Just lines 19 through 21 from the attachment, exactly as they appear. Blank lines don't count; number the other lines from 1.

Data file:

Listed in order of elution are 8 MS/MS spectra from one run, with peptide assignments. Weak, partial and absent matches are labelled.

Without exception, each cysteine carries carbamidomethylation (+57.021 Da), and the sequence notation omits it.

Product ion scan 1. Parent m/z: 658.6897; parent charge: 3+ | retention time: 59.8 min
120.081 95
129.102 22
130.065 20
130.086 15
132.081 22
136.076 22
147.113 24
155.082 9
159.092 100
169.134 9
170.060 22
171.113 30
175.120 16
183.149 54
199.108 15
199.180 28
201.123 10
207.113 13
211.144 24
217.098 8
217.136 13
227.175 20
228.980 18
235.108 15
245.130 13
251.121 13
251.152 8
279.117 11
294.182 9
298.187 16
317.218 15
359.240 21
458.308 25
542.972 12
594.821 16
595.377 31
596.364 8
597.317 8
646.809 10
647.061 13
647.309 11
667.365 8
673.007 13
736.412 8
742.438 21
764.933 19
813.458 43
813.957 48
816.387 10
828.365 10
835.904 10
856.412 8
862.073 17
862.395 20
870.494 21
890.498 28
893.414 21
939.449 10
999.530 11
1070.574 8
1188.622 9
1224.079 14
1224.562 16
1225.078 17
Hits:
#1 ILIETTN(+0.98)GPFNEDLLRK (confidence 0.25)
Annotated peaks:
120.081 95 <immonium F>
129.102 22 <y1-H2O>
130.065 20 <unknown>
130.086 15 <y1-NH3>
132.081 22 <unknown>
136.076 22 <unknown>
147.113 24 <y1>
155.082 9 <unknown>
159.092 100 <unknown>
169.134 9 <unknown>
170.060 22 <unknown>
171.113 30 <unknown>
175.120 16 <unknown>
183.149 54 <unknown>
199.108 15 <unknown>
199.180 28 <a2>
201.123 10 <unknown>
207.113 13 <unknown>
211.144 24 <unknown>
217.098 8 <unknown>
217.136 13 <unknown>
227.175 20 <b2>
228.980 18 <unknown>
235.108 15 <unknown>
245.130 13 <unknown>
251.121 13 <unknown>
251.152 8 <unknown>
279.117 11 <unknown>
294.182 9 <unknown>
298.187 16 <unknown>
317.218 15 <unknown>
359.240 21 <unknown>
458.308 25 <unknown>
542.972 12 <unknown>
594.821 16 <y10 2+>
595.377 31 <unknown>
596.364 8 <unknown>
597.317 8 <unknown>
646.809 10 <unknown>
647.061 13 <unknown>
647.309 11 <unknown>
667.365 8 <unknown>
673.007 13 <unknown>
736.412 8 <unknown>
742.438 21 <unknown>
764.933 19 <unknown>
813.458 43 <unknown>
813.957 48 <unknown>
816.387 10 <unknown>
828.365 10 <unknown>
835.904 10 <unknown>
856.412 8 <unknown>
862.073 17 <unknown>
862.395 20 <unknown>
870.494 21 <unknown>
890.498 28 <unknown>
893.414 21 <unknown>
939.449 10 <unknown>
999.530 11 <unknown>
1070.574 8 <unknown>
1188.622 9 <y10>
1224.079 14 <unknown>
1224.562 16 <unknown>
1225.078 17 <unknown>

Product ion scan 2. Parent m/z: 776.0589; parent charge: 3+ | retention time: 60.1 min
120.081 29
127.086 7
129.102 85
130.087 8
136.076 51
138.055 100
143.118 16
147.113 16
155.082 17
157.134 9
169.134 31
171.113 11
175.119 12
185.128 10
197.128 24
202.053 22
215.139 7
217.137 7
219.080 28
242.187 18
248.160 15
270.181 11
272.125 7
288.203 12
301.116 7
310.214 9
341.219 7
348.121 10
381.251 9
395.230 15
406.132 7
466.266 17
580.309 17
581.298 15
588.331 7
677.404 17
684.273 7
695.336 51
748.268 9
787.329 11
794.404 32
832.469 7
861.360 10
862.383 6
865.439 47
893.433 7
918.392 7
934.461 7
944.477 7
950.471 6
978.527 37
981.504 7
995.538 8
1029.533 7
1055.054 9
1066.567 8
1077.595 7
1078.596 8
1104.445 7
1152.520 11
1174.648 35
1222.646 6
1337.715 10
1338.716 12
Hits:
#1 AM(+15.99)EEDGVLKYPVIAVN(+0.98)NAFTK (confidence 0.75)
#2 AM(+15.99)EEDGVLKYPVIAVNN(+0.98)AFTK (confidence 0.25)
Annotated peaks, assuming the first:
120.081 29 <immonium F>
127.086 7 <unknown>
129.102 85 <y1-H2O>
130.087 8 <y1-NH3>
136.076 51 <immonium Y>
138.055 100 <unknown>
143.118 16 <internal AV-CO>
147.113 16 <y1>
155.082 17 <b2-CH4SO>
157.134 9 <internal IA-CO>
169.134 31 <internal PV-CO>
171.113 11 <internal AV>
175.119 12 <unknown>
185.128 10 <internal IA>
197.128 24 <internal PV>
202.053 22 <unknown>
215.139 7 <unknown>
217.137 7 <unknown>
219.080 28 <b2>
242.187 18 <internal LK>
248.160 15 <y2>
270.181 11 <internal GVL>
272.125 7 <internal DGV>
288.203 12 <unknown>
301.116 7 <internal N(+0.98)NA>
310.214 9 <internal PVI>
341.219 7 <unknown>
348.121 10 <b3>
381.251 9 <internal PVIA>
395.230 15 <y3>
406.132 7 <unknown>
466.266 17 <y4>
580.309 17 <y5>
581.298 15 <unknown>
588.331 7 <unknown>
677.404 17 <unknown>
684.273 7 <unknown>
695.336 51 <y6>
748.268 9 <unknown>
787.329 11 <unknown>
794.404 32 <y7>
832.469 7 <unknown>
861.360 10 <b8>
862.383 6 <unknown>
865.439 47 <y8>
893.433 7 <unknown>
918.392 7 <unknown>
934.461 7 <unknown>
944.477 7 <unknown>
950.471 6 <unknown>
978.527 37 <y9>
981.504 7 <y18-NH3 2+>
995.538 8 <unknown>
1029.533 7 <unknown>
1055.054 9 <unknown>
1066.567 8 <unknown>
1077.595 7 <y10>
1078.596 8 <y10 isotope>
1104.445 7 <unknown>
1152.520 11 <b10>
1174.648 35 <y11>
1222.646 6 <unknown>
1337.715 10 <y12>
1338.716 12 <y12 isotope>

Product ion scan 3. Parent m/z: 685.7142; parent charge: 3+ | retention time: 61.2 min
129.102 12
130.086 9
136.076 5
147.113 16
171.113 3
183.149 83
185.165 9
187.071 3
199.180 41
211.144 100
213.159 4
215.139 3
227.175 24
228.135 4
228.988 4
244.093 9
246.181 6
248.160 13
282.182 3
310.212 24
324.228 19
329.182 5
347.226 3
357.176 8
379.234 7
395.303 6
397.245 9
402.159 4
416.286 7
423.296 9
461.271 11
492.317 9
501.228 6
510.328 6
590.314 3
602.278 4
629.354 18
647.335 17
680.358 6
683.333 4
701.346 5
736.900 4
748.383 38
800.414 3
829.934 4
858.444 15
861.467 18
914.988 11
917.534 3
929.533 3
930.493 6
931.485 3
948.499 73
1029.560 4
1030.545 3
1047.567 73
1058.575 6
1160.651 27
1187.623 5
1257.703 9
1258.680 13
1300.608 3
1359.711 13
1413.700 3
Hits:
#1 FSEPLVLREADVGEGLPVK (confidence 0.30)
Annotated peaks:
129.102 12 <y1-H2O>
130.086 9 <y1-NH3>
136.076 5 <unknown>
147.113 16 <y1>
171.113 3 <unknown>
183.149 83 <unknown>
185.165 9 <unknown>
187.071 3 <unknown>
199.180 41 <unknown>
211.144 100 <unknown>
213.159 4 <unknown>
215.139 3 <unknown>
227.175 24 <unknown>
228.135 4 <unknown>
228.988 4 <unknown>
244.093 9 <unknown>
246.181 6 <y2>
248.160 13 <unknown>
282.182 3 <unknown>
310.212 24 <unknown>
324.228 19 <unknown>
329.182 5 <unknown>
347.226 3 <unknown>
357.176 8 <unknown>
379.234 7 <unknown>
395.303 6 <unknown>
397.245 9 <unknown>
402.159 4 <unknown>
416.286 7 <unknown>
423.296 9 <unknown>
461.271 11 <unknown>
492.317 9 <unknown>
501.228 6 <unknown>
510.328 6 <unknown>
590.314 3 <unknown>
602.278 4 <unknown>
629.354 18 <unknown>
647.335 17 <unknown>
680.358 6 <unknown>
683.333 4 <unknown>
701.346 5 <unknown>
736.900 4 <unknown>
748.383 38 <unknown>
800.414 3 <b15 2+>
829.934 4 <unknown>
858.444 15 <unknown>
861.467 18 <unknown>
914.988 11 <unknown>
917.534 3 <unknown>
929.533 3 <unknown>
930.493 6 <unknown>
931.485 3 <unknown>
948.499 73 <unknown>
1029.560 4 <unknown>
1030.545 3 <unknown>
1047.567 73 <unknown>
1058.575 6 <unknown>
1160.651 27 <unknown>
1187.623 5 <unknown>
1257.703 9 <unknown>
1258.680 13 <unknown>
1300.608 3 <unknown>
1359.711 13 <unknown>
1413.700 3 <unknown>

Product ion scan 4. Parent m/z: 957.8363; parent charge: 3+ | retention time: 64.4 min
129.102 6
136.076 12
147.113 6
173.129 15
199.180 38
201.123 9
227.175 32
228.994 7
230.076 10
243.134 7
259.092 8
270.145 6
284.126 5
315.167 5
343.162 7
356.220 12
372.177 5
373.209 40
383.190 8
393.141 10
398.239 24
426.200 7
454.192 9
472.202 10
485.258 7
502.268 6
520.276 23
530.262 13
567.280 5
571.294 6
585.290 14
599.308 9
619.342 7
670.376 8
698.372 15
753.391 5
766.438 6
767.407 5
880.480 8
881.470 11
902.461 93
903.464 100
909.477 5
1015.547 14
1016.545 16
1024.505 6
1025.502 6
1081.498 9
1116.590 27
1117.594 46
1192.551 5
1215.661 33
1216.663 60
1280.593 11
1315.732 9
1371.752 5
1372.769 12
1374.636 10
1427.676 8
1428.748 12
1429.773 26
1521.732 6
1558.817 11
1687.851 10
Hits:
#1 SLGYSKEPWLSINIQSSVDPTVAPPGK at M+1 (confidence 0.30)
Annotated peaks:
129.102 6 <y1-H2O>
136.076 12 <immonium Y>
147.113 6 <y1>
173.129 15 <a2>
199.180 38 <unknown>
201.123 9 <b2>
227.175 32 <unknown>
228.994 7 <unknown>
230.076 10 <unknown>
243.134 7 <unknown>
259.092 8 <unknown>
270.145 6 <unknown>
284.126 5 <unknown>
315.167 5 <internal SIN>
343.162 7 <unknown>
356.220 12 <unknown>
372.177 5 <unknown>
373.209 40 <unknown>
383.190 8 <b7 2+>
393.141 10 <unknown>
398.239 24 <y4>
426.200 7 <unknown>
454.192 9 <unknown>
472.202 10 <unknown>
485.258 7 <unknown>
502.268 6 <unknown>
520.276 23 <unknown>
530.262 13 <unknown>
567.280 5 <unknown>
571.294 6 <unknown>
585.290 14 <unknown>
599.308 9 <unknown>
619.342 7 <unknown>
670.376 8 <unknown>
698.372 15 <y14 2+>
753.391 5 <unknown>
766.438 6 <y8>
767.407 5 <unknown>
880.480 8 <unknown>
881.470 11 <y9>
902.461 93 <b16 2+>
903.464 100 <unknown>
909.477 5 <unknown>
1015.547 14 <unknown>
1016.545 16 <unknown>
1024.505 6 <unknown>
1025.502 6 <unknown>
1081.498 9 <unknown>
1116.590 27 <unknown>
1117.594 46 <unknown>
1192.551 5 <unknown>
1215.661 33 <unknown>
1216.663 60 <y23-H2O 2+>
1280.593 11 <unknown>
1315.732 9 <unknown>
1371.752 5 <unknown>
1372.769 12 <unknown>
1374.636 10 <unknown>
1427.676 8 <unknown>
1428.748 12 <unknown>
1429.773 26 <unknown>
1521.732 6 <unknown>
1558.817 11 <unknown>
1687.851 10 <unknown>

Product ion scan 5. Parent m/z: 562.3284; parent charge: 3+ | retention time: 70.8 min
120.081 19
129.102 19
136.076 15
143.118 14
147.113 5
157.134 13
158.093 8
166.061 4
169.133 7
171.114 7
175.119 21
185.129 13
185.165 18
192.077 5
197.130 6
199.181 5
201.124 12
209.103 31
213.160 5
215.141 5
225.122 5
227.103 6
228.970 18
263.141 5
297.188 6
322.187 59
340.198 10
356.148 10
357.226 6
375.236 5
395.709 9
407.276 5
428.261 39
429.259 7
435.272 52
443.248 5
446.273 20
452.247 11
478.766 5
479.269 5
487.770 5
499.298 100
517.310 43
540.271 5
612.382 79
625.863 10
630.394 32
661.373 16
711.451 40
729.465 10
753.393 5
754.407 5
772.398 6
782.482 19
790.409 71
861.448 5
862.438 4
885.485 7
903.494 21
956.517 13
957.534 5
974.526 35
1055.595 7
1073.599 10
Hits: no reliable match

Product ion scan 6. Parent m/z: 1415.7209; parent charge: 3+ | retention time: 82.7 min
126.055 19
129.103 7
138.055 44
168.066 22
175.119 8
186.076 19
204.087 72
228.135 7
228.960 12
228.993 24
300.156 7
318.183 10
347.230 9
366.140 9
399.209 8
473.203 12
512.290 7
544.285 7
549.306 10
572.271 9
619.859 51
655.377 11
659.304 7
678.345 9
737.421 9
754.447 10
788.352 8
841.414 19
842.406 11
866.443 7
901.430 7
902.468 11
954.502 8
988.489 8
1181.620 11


199.180 28
201.123 10
207.113 13